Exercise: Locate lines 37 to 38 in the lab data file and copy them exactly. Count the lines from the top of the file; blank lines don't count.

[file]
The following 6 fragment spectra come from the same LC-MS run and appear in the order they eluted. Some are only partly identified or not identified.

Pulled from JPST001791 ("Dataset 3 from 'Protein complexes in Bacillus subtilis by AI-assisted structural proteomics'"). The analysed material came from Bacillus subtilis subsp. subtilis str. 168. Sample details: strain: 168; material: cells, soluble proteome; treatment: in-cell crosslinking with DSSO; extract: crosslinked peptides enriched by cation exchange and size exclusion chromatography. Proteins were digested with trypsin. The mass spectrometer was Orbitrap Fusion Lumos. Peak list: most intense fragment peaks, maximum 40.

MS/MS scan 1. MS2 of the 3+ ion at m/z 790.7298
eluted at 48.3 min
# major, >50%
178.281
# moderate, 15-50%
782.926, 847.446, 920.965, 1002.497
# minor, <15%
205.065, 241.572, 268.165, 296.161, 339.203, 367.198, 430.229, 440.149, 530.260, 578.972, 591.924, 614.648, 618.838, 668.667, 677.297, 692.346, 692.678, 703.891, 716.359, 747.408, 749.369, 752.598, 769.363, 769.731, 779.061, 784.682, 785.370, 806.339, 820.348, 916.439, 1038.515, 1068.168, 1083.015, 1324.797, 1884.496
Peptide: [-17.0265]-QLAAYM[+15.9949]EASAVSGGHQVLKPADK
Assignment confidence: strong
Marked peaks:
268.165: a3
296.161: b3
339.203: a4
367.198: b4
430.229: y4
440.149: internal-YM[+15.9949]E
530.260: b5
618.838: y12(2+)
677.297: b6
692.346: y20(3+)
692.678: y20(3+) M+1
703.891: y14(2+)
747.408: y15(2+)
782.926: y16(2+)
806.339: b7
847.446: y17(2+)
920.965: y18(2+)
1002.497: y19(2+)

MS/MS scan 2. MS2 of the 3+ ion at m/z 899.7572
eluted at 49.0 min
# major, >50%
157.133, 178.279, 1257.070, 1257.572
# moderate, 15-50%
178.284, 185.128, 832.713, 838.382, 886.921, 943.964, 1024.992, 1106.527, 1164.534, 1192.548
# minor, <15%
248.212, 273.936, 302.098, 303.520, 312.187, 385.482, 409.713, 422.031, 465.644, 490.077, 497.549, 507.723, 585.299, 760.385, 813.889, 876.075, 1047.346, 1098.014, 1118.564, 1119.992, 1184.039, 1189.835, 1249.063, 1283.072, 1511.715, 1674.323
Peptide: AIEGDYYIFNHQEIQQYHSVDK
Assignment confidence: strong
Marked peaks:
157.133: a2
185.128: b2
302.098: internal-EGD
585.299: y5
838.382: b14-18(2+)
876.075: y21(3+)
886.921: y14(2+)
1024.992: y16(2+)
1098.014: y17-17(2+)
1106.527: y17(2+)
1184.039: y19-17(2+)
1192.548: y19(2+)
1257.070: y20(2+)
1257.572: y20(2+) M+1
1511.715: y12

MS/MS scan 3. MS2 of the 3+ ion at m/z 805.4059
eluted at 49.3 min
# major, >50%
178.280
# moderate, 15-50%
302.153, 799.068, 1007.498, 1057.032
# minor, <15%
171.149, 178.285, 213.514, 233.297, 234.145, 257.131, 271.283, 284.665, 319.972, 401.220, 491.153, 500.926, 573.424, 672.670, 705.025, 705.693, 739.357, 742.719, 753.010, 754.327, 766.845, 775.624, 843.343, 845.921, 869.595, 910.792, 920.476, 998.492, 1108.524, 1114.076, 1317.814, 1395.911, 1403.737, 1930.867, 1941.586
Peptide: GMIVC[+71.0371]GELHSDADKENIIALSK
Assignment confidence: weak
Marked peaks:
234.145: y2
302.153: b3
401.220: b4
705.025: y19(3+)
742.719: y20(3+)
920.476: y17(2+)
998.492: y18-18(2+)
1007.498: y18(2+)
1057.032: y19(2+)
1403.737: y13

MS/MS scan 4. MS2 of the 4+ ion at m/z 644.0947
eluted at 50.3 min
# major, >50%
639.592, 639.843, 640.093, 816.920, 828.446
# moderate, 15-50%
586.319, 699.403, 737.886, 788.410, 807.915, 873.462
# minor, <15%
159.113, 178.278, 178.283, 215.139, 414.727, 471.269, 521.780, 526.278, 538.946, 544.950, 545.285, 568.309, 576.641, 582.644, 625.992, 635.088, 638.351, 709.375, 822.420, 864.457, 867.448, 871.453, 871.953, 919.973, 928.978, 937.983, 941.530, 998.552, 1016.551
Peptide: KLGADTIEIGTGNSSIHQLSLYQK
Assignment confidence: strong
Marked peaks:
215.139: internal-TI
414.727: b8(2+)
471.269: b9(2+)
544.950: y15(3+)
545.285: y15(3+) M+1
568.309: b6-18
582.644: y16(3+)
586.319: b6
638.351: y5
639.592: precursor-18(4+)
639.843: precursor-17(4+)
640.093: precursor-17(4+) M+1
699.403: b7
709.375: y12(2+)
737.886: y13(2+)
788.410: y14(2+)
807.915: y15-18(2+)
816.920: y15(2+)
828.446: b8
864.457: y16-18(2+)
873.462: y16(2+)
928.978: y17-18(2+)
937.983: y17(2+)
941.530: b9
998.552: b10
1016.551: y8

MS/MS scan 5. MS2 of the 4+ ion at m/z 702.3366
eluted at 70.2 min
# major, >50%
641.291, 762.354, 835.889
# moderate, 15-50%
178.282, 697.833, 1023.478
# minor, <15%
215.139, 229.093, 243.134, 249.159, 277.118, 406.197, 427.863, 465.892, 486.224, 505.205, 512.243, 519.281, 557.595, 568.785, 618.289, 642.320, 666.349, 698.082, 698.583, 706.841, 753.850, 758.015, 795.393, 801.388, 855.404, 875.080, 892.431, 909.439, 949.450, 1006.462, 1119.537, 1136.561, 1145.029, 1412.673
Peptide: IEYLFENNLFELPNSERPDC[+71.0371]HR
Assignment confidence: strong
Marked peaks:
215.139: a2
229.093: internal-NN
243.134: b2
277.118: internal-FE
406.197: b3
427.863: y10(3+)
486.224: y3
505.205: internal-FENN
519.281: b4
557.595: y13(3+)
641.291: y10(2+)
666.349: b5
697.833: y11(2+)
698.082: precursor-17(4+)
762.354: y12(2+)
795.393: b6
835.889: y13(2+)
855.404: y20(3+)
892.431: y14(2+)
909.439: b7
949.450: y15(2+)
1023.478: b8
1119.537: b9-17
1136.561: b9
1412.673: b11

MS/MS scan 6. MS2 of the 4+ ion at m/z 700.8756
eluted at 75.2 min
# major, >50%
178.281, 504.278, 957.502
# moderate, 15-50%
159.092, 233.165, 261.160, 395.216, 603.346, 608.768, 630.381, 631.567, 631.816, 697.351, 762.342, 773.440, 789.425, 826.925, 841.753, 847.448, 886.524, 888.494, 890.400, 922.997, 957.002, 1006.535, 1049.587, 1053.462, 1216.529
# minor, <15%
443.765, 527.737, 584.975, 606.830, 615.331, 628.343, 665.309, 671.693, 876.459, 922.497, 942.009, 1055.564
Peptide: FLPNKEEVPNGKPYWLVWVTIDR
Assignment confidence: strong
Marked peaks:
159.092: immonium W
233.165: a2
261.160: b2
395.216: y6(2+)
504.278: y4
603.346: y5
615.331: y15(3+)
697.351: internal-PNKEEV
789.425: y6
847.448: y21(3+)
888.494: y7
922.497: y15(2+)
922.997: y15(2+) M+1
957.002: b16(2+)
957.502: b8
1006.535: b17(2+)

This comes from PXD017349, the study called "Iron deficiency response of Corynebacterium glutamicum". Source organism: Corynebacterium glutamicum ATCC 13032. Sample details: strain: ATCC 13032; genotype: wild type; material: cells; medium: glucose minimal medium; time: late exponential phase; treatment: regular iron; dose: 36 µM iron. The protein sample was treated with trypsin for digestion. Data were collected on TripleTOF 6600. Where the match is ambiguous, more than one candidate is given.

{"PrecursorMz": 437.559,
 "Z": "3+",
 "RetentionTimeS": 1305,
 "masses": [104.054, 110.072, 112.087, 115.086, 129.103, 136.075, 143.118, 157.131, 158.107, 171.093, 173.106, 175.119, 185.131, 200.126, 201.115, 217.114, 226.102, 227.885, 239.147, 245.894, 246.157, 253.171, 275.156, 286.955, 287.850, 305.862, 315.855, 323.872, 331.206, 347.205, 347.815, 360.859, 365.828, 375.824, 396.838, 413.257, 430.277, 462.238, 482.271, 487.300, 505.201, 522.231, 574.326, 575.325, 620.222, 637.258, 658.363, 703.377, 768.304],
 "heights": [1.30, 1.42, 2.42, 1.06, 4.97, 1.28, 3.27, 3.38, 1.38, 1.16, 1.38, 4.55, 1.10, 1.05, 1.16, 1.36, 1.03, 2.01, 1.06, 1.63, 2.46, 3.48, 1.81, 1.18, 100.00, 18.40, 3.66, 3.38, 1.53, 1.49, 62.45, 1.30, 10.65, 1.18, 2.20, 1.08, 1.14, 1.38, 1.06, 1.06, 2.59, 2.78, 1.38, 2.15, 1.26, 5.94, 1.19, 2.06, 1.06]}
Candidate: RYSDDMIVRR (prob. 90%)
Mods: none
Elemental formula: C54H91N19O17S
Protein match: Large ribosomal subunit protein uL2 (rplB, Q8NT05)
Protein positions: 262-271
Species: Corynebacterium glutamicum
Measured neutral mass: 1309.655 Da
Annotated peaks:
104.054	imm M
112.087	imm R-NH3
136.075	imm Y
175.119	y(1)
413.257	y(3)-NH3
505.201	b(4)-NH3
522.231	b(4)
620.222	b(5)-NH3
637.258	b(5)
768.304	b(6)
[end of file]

178.284, 185.128, 832.713, 838.382, 886.921, 943.964, 1024.992, 1106.527, 1164.534, 1192.548
# minor, <15%